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USC's Cushing looking to squash rumors, increase stock in Indianapolis

INDIANAPOLIS -- It usually happens this way when talking steroids. Whispers turn into rumors. Rumors into questions. Questions into a nagging linkage that is tough to shake.

And so it goes for USC linebacker Brian Cushing here at the combine, this 6-foot-3, 243-pound workout warrior, this special talent who possesses an intricate dalliance with nutrition, supplements and weightlifting. All of it is an art perfected by Cushing, who is part of a quartet of USC linebackers here who have spent their college careers united as one but now seek to separate themselves in importance and in order.

Cushing walked up to the podium at his news conference on Saturday afternoon and looked serious, spoke seriously and looked agitated. He knew what was eventually coming, and before long, indeed, it did.

More inquisition about if he had a steroid history present or past.

The fact he knew the queries would be lobbed his way did not prevent his frustration with having to do this dance one more time. NFL executives, coaches and scouts have already asked him these things this week. Now this. And more to come in more interviews with more teams.

He said he told the clubs what he has told all that ask: "I tell them straight up that's not true," Cushing said.

And for emphasis, he added: "I have nothing to hide."

Once he stepped down from the podium, we visited on the experience, this wonderful, dream of a chance being muddied by whispers, rumors of steroid use.

Sort of like coffee tossed on a rare painting.

"I don't understand where it is coming from," Cushing told me. "I was tested last December at USC and passed, one of several tests I have passed. I was tested this morning here at the combine and those results should be out in a couple of weeks to a month, I believe. I think people are trying to find something, anything, that would detract from what I have done on the field. You learn in life if it's not one thing, it's the other. I hope once I pass the test here that this will be put behind me. I'm really hoping for that."

And that is key.

If the combine test shows Cushing steroids free, that should resolve this issue, this whisper turned into rumor turned into questions. He is not the first player at the combine to endure such scrutiny. He will not be the last.

It is out there. It has stuck.

An NFL general manager, requesting anonymity, said: "We've been warned it is an issue and might have been one since high school. We are considering that. As unpleasant as it is, this is an issue with this player that only a negative test here is going to clear up right now. It's unfortunate, because no one wants to kill the kid, but the issue is a reality."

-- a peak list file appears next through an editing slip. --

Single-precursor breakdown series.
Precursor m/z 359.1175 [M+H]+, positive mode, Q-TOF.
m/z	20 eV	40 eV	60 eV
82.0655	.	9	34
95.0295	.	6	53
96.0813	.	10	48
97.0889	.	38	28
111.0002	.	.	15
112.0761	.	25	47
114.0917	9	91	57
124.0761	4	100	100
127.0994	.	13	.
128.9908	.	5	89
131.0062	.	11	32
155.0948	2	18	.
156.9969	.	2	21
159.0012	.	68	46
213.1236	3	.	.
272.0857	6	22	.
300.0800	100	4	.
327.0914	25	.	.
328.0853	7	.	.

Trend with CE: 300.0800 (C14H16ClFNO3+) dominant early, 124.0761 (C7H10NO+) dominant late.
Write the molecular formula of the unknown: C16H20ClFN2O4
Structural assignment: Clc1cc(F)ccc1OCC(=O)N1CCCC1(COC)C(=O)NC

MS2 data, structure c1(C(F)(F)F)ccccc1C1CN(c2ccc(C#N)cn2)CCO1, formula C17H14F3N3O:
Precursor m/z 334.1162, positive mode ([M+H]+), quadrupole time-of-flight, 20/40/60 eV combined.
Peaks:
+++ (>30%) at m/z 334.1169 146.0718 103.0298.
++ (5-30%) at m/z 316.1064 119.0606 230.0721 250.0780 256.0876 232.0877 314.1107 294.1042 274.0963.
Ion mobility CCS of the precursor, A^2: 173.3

And a 30-year NFL scout added: "If I were to look at the entire 300-plus group of players here and ask myself based on my knowledge of steroids which one of these players is the prime prospect to have used it, he would be it. He has the physique and other attributes that indicate it. But he is fortunate. Unlike other sports, we test strongly for it. And if he passes that test, so be it. He gets a clean slate with us."

Cushing admits this: He is a perfectionist, a zealot when it comes to using all of the natural ways to increase his physique, endurance, muscle and performance. And he will not wait until the combine steroids test returns to show the upside of his grueling preparation.

There are 40s to be run and weights to be lifted and shuttle drills to complete on Monday for all linebackers. Cushing said he is primed to give it his all, show that he is the best among not only the USC linebackers but of all linebackers here.

Two other USC linebackers -- Rey Maualuga and Clay Matthews -- are considered first-day if not first-round picks. The fourth, Kaluka Maiava, could rise: He outplayed them all in the last Rose Bowl, where he was the game's defensive most valuable player.

That is a dynamite quartet from one school, a group that has pushed each other all along the way and worked together to reach enviable heights at USC. Now each one knows what is at stake. The "Trojan brothers" are now competitors, jockeying for the best combine results and eventual highest draft slots.

"To be here with each other makes it a lot easier for us," Matthews said, the son of former NFL star Clay Matthews and nephew of Hall of Famer Bruce Matthews. "None of our spots at USC were guaranteed; we had people behind us pushing us every day. When Rey said at the Senior Bowl that he was going to be the one that ran the fastest 40 here at the combine, that put a chip on all of our shoulders and gave us something to shoot for. No matter what, running, weight lifting or video games, I like to be first. I think we all share that."

Each of these USC linebackers garners extra attention.

Cushing gets the most, some of it for reasons he could do without.

"I guess with the A-Rod (Alex Rodriguez) thing going on in baseball that this is a hot topic and I don't like being a part of it," Cushing said. "There really isn't much I can do about it but show my skills here and wait until I get extra vindication from the test that I know will come. I can live with that. I have to."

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